This post is part of our ongoing series on streaming SQL engines and advanced join algorithms. In previous posts, we discussed techniques like The Sliding Window Hash Join Algorithm: Efficiently Joining Infinite Streams with Order Preservation and General-purpose Stream Joins via Pruning Symmetric Hash Joins and Running Windowing Queries in Stream Processing that serve as building blocks. The concepts discussed in this series are implemented in Apache Arrow/DataFusion, which has a bunch of other cool features we haven’t talked about yet.

The Count-Min Sketch (CMS) is a probabilistic data structure that can be used to estimate the frequency of items in a stream of data. It is particularly useful when the size of the data stream is too large to store in memory, or when we want to perform frequent updates to the data stream in real-time.

To understand how the CMS works, it's helpful to first understand some basic concepts:

**Hash functions**are functions that take an input (such as a string or a number) and produce a fixed-size output (called a "hash value") in a way that is difficult to predict or reverse. Hash functions are often used to store and retrieve data efficiently, as they allow us to map data items to indices in an array without having to store the data itself.**Probabilistic data structures**are data structures that use randomness to achieve their goals with a certain probability. This means that the results of probabilistic data structures are not always accurate, but the probability of error can be controlled by the user.

The basic idea behind the CMS is to use hash functions to map items in the stream to a fixed-size array, and then use this array to store an estimate of the frequency of each item. The CMS maintains a two-dimensional array of counters, where each row corresponds to a hash function and each column corresponds to a hash value. When an item is encountered in the stream, it is hashed using each of the hash functions and the corresponding counters are incremented.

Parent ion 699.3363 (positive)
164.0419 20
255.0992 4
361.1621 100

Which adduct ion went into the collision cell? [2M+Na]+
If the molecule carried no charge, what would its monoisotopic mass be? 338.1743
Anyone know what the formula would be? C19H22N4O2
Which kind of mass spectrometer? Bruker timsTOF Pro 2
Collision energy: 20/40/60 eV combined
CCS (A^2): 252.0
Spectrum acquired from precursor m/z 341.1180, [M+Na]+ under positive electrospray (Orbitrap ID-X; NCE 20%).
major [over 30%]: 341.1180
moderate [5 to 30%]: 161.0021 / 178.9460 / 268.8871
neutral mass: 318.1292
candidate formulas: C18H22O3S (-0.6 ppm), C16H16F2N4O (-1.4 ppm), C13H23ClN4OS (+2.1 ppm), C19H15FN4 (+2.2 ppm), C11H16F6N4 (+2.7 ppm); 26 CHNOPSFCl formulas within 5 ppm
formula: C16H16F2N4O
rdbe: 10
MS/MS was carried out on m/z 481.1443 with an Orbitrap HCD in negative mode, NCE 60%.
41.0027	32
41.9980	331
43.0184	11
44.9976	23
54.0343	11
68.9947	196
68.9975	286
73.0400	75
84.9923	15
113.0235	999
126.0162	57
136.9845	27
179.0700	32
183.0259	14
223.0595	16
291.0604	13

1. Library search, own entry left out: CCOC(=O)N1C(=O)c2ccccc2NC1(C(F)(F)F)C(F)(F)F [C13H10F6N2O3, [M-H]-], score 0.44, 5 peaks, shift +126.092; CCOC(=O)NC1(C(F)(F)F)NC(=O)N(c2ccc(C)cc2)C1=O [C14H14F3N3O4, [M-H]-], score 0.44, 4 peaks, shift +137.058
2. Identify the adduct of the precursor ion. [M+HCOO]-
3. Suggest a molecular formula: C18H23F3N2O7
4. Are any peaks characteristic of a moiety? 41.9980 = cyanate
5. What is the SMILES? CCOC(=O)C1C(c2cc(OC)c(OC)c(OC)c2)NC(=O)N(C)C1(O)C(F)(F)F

Let’s figure it out with a simple example. First, we'll initialize the table with all zeros:

To update the table with this data, we'll need to increment the count at the positions in the table that are mapped to by each of our hash functions for each item in the stream.

- hash1("apple"): 3
- hash2("apple"): 1
- hash3("apple"): 4

So, we'll increment the count at these positions in the table:

- hash1("banana"): 1
- hash2("banana"): 7
- hash3("banana"): 3

So, we'll increment the count at these positions in the table:

- hash1("cherry"): 0
- hash2("cherry"): 1
- hash3("cherry"): 6

The final table will look like this:

The positions in the table that are mapped to by each of our hash functions for "apple" are:

- hash1("apple"): 3
- hash2("apple"): 1
- hash3("apple"): 4

And we get [1, 2, 1] from each row. To estimate the frequency of an item, we simply take the minimum value among the counters corresponding to that item across all the rows. This is because the hash functions are designed to evenly distribute items across the array, so the minimum count is likely to be the most accurate estimate of the true frequency.

*Note that there is some ambiguity on how to calculate the these values. Check* this post for an in-depth discussion.

Thus, we can add the utility methods

Here, we use the **xxHash** algorithm in the *hash_once* function to produce hash values for the items being added to the CMS. The algorithm provides: